3 Reasons Video Is Dominating Food Marketing

February 2, 2018

Mark Zuckerberg is concerned about us, and he has a solution: Fewer viral videos on Facebook. In a lengthy Facebook post, Zuckerberg told the community that Facebook had 'made changes to show fewer viral videos to make sure people's time is well spent.' In doing so, Facebook is prioritising 'meaningful connections between people' over 'passive consumption of content.' The intention is a noble one. There's no doubt that the world could use more meaningful connections between people.  There's also no doubt that this change will have an impact on content publishers on Facebook. Over 100 million hours of video are watched on Facebook daily, and in recent years its news feed algorithm has favoured video, leading to an increase in brand reliance on video content. None of this means that video is about to disappear completely, however. This is particularly true in the food space. Food is visual, and food videos consistently appear in annual 'most watched' lists. What it does mean is that food brands will need to double down on their efforts to create engaging, inspiring video content that resonates enough to appear on Facebook news feeds.

 

Of course, the popularity of online video goes far beyond the reaches of Facebook, and its dominance as a content marketing strategy is set to continue. Here are three reasons why video is vital in food marketing.

 

 

1.    80% of global internet consumption will be video content by 2019

In 2017, video content accounted for 69% of global consumer internet traffic. By 2019, this figure is expected to rise to 80%. Given the trend for short, highly shareable video content, this is no surprise. Recipe content producers such as Buzzfeed Tasty and Tastemade have mastered this trend. In one year, a Tasty recipe video for 'Sliders - 4 Ways' amassed a staggering 194 million views on Facebook alone. The creators of these popular overhead instructional videos are mindful of the fact that 85% of Facebook videos are watched without sound. Facebook's latest decision may pave the way for food brands to try a fresh approach and embrace long-form recipe videos, presented by engaging, inspiring influencers and chefs and hosted on YouTube or brand websites.

 

2.    Millennials are lapping up video

According to a 2014 Think With Google report, millennials are eating up YouTube food videos. And although a number of years have passed since that report was released, the continued popularity of online videos means that its findings may be more relevant than ever. The report found that 68% of millennial mothers watch videos while cooking, opening up opportunities for food brands to reach their target audience right there in the kitchen. Not only that, but 69% of millennial mothers purchase food products featured in the videos they watch. The influence of online food videos does not just extend to women. 42% of millennial fathers will make special trips to the supermarket to purchase products they learn about in food videos. In such a competitive space, food brands need to stand out in order to grab the attention of these digital natives, whether through unique recipes or exciting collaborations. In fact, millennial men are more likely to watch food videos to be entertained by food personalities, influencers and celebrity chefs.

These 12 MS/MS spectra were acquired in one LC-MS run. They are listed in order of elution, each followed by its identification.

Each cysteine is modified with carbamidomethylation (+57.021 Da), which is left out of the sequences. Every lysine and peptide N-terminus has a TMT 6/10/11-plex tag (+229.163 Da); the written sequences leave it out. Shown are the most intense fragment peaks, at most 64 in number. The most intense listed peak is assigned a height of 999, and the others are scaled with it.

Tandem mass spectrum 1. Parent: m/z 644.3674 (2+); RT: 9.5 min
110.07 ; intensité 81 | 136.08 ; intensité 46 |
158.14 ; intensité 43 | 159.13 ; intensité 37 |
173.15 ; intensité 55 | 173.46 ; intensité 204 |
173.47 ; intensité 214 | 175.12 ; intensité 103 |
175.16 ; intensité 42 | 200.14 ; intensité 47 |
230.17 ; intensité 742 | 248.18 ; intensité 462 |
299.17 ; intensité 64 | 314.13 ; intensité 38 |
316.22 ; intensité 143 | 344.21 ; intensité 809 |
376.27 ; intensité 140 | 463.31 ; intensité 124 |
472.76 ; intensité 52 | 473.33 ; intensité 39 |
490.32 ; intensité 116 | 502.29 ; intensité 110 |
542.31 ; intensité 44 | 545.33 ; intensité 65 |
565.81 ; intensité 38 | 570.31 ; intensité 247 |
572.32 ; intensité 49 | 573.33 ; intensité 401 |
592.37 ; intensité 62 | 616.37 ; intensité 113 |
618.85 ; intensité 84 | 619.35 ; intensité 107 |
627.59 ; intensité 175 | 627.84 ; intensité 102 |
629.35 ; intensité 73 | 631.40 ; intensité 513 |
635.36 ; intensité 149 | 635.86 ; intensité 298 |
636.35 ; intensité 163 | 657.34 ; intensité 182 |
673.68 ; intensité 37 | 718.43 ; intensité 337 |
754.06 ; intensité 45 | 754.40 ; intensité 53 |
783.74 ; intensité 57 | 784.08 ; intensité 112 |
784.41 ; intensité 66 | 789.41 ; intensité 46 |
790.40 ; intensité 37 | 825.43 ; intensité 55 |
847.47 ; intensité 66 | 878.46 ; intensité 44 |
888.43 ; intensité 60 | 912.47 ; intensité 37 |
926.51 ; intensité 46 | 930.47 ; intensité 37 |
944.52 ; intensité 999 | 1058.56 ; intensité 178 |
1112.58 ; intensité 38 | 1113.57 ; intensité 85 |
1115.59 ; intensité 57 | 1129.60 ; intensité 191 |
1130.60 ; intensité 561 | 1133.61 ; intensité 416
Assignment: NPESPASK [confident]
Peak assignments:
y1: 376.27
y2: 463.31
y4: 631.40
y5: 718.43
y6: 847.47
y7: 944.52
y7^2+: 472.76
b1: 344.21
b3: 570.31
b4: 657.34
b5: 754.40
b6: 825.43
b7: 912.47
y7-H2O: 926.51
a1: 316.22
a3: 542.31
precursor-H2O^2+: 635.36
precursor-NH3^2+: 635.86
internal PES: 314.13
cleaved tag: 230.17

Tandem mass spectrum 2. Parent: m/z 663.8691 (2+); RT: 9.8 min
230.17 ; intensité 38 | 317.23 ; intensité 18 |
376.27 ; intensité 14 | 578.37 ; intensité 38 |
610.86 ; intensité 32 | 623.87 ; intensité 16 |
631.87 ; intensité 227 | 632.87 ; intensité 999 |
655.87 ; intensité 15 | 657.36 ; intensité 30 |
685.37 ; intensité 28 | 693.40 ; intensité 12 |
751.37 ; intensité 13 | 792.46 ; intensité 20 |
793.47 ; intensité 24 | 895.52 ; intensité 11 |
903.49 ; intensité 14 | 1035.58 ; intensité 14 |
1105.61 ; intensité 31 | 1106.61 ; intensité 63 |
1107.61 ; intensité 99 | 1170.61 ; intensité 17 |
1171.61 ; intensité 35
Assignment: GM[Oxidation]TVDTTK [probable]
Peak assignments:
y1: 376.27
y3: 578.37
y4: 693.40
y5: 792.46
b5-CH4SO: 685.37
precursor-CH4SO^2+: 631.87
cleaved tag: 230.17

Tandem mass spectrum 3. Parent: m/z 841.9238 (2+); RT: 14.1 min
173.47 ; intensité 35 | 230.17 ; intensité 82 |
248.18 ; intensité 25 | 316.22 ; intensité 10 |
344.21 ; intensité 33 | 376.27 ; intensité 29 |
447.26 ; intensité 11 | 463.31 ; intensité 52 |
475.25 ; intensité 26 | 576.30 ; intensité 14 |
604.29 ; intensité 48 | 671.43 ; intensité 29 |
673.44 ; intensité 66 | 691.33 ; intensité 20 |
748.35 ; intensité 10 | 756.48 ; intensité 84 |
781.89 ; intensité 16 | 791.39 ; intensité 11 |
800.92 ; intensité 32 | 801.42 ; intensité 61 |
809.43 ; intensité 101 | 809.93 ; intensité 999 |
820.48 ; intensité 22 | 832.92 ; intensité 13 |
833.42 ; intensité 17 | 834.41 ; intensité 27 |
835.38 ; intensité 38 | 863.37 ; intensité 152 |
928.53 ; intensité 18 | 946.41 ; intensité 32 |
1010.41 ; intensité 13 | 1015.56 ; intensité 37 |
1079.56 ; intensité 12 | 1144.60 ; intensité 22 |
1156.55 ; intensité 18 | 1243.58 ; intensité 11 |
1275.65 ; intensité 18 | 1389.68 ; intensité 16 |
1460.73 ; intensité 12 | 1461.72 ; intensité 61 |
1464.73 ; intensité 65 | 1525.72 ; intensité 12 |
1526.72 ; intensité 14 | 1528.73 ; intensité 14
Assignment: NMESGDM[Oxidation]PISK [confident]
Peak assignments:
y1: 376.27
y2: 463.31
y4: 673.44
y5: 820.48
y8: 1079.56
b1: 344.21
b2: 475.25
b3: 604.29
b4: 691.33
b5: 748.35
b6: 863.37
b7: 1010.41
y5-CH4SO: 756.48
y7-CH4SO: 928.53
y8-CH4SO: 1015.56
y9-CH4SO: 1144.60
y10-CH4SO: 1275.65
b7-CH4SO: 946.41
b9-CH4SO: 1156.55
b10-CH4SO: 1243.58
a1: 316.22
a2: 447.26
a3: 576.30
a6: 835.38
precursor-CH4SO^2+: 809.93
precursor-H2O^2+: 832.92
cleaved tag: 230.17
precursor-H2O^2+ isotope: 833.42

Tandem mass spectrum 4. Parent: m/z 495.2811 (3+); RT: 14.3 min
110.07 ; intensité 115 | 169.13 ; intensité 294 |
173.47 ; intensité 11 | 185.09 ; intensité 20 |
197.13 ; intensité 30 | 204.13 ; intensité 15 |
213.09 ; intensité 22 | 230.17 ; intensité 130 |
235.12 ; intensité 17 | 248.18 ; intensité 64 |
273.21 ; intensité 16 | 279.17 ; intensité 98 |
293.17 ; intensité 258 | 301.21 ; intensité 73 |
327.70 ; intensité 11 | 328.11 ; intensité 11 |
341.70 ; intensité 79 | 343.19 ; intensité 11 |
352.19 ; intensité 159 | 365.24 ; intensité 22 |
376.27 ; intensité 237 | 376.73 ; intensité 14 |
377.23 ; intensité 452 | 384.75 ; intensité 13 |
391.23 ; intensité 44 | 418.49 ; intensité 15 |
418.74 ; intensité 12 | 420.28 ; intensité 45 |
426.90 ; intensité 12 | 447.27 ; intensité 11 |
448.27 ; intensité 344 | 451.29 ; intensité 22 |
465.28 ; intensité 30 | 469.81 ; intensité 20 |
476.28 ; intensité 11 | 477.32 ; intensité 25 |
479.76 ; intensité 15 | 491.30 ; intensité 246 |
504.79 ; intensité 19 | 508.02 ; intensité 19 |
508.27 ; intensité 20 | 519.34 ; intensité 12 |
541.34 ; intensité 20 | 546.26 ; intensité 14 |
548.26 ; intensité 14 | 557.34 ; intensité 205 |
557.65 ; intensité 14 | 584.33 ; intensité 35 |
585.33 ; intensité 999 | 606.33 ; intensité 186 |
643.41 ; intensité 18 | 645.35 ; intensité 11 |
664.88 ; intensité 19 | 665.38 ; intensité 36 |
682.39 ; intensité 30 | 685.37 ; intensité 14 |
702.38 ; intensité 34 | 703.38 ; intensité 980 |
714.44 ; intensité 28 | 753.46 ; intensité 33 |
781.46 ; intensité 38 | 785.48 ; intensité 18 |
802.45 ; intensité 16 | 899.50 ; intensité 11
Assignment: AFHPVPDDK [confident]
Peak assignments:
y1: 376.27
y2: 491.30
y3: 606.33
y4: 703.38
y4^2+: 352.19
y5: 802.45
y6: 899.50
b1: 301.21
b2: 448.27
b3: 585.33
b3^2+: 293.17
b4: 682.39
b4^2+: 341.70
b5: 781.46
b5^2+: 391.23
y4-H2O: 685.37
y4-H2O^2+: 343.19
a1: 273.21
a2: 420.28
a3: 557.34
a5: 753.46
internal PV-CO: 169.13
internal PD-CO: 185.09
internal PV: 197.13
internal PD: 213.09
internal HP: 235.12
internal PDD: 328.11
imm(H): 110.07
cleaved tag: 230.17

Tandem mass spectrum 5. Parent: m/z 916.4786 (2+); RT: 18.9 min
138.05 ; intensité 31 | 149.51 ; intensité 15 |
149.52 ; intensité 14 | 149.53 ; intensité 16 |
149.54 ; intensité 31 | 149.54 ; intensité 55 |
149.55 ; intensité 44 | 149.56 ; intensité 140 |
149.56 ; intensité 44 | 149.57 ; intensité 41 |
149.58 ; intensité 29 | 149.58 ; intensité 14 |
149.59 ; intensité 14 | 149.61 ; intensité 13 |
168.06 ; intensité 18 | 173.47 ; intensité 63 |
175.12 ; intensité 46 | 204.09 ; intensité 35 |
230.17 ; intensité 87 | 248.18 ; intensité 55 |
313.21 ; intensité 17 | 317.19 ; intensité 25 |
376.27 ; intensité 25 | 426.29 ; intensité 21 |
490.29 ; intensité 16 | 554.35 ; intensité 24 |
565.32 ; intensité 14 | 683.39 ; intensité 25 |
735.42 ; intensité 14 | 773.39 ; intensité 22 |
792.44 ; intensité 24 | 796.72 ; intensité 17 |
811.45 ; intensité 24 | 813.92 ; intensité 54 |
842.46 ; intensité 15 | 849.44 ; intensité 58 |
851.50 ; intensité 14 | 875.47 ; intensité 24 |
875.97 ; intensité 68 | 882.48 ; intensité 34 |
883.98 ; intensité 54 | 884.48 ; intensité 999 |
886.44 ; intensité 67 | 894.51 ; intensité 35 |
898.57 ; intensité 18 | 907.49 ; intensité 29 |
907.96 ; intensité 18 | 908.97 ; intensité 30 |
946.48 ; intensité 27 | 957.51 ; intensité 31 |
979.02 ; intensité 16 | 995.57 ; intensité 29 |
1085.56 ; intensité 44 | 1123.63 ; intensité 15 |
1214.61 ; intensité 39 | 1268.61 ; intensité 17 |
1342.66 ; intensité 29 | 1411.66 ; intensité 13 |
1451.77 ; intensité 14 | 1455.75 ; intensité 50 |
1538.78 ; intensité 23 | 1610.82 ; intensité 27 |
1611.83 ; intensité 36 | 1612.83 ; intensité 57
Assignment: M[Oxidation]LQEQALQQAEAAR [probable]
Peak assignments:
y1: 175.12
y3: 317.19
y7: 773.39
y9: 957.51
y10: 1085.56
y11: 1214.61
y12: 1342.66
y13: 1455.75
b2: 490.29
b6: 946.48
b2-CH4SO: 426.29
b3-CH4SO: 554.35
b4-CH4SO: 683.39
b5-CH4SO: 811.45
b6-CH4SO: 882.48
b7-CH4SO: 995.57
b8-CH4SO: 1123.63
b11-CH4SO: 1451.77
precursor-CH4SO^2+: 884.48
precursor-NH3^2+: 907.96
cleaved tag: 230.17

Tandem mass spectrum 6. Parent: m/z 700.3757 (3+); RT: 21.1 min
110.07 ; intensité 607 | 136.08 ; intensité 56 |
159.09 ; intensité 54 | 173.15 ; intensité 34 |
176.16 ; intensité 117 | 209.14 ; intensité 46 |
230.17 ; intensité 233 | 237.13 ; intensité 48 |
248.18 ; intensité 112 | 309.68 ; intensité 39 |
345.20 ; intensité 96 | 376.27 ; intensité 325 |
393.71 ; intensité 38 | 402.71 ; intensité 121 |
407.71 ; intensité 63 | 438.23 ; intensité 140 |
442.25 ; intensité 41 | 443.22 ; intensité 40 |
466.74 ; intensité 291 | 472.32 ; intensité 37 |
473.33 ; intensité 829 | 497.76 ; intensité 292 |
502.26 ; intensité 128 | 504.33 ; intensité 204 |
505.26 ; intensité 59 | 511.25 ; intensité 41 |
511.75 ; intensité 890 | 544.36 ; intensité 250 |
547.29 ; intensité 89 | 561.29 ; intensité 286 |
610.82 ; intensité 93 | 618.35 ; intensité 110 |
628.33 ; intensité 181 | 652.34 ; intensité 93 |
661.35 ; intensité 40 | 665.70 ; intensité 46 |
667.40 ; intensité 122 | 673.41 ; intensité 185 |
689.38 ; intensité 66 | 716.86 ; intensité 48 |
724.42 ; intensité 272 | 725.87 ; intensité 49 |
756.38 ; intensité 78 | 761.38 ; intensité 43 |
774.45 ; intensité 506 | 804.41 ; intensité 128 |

3.    Videos on a landing page can increase conversions by 80% or more

While native videos on social media platforms achieve incredible engagement rates, videos on landing pages have the potential to increase conversions by an astonishing 80% of more. Consumers have access to more product information and options than ever, and digital supermarket aisles are competitive spaces. Grabbing consumer attention at the research stage through engaging videos with high production values is a vital first step in fostering loyalty. For food brands that are not involved in direct-to-consumer selling, this may mean partnering with grocery retailers to create high-quality video content to enhance recipe landing pages right on the grocery store website. This sort of collaboration has benefits for both sides. Retailers benefit from fresh, enticing content that drives traffic to the website, and food brands and retailers benefit from increased basket value.

 

What's clear is that video still dominates online food marketing. While it remains to be seen what impact Facebook's changes will have on video engagement for food brands, the release of smart screens from Amazon and Google, and the increased consumption of video content by consumers will certainly reinvigorate the role videos play in communicating a brand's message.

 

For more on why we think smart screens such as the Echo Show are a game-changer in the kitchen, click here.

 

 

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